Wild Heart: A Life: Natalie Clifford Barney and the Decadence of Literary Paris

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Harper Collins, Oct 13, 2009 - Biography & Autobiography - 448 pages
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Born in 1876, Natalie Barney-beautiful, charismatic, brilliant and wealthy-was expected to marry well and lead the conventional life of a privileged society woman. But Natalie had no interest in marriage and made no secret of the fact that she was attracted to women. Brought up by a talented and rebellious mother-the painter Alice Barney-Natalie cultivated an interest in poetry and the arts. When she moved to Paris in the early 1900s, she plunged into the city's literary scene, opening a famed Left Bank literary salon and engaging in a string of scandalous affairs with courtesan Liane de Pougy, poet Renee Vivien, and painter Romaine Brooks, among others. For the rest of her long and controversial life Natalie Barney was revered by writers for her generous, eccentric spirit and reviled by high society for her sexual appetite. In the end, she served as an inspiration and came to know many of the greatest names of 20th century arts and letters-including Proust, Colette, Edna St. Vincent Millay, Isadora Duncan, Gertrude Stein, Ezra Pound, and Truman Capote.

A dazzling literary biography, Wild Heart: A Life is a story of a woman who has been an icon to many. Set against the backdrop of two different societies-Victorian America and Belle Epoque Europe—Wild Heart: A Life beautifully captures the richness of their lore.

 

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Contents

Child of Witches and Saints 18761890
23
THREE
37
Adolescent and Debutante 18911898
50
FOUR
62
Natalie and the Courtesan 1899
82
Natalie and the Virgin 1900
104
The Heiress 19031908
152
The Salonist 1909
174
The Amazons Tribe
262
The Pause 19301938
288
War Redux 19391945
310
The Amazon in Winter 19461960
329
Slowly Comes the Night 19601972
346
Afterword
367
Bibliography
391
288
397

The Amazon 19101913
189
The Salon
237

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Page 222 - I have a rendezvous with Death At some disputed barricade, When Spring comes back with rustling shade And apple-blossoms fill the air — I have a rendezvous with Death When Spring brings back blue days and fair. It may be he shall take my hand And lead me into his dark land And close my eyes and quench my breath — It may be I shall pass him still. I have a rendezvous with Death...
Page 19 - If you can look into the seeds of time, And say, which grain will grow, and which will not, Speak then to me, who neither beg, nor fear, Your favours, nor your hate.
Page 48 - Beware Of entrance to a quarrel ; but, being in, Bear 't that the opposed may beware of thee. Give every man thine ear, but few thy voice : Take each man's censure, but reserve thy judgment.
Page 305 - Tis as the general pulse Of life stood still, and Nature made a pause ; An awful pause ! prophetic of her end.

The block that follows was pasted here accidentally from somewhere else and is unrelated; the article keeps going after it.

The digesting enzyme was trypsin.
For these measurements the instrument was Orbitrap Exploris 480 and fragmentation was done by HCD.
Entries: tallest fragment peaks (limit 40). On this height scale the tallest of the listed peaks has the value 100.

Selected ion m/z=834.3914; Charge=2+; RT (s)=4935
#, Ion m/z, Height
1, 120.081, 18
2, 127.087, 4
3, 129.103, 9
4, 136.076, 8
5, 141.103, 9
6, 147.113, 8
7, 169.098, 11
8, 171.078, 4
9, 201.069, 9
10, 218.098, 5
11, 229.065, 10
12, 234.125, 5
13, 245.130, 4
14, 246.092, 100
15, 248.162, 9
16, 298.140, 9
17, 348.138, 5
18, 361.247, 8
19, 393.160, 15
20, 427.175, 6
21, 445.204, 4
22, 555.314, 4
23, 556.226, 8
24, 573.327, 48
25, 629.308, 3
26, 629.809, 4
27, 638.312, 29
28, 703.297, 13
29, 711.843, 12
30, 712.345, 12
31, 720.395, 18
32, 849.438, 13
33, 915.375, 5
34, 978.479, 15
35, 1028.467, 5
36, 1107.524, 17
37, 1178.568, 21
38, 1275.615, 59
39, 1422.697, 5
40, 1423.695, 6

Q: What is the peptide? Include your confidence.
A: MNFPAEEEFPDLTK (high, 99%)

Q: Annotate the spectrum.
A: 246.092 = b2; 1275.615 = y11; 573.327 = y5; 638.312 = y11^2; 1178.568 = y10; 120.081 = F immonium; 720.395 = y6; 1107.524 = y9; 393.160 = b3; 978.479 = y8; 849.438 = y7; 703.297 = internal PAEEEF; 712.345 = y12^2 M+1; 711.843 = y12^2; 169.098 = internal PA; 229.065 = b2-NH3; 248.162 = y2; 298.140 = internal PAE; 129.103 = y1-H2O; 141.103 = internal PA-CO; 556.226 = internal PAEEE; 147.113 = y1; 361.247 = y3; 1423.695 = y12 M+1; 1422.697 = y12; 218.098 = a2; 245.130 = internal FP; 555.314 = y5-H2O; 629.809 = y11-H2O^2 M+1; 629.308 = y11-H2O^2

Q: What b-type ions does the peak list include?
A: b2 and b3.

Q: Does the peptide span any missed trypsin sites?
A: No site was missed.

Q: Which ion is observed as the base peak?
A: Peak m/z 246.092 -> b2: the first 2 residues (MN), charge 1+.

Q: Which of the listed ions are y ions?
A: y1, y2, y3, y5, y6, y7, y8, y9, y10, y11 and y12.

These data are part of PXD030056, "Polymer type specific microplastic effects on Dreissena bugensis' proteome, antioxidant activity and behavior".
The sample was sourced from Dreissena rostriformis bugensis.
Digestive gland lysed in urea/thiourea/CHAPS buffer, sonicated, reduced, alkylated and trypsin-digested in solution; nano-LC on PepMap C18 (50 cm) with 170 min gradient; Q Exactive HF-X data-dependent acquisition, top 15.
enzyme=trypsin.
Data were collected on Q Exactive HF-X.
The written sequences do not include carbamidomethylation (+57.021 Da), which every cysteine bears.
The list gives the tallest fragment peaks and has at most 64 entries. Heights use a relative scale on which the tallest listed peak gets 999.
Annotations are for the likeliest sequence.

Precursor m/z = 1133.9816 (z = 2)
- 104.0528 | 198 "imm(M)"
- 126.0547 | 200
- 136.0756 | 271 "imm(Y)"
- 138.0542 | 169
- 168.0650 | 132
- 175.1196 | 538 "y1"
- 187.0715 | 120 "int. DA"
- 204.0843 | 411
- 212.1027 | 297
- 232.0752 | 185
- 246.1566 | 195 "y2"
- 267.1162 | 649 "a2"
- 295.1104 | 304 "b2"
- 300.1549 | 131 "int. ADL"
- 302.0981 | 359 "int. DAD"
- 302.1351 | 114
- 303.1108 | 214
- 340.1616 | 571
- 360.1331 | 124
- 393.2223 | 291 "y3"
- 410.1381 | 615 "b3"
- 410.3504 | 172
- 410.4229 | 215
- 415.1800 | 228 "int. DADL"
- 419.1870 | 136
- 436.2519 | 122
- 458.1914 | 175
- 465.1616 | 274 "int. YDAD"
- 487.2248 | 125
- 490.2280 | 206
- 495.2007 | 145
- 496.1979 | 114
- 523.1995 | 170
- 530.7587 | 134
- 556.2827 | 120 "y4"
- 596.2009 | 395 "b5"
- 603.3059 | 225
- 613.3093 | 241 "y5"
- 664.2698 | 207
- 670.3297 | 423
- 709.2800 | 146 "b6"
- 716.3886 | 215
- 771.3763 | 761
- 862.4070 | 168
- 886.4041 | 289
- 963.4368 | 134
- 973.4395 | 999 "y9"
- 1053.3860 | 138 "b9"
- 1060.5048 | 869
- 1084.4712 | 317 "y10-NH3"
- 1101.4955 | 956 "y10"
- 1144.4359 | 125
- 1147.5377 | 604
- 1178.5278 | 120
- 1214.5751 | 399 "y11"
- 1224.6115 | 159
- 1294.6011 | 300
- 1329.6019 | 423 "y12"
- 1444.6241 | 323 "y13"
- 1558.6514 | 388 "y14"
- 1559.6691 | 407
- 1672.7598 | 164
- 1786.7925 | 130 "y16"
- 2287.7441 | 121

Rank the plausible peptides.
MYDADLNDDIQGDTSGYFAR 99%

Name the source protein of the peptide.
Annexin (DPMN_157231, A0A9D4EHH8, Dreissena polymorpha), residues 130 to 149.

Page 24 - From childhood's hour I have not been As others were — I have not seen As others saw — I could not bring My passions from a common spring. From the same source I have not taken My sorrow; I could not awaken My heart to joy at the same tone; And all I lov'd, I lov'd alone.
Page 291 - Valerie came forward with a smile of welcome. She was not beautiful nor was she imposing, but her limbs were very perfectly proportioned, which gave her a fictitious look of tallness. She moved well, with the quiet and unconscious grace that sprang from those perfect proportions. Her face was humorous, placid and worldly; her eyes very kind, very blue, very lustrous. She was dressed all in white, a large white fox skin was clasped round her slender and shapely shoulders.
Page 153 - The isles of Greece, the isles of Greece ! Where burning Sappho loved and sung, Where grew the arts of war and peace, Where Delos rose, and Phoebus sprung ! Eternal summer gilds them yet, But all, except their sun, is set.
Page 349 - ... any love is natural and beautiful that lies within a person's nature; only hypocrites would hold a man responsible for what he loves, emotional illiterates and those of righteous envy, who, in their agitated concern, mistake so frequently the arrow pointing to heaven for the one that leads to hell.
Page 301 - Thou, good Governor, wast expecting a Son when you lay atop of your Choosing, why then be so mortal wounded when you perceive that you have your Wish? Am I not doing after your very Desire, and is it not the more commendable, seeing that I do it without the Tools for the Trade, and yet nothing complain?

About the author (2009)

Suzanne Rodriguez is the author of Found Meals of the Lost Generation, a social history of Americans in Paris in the 1920s. She lives in California.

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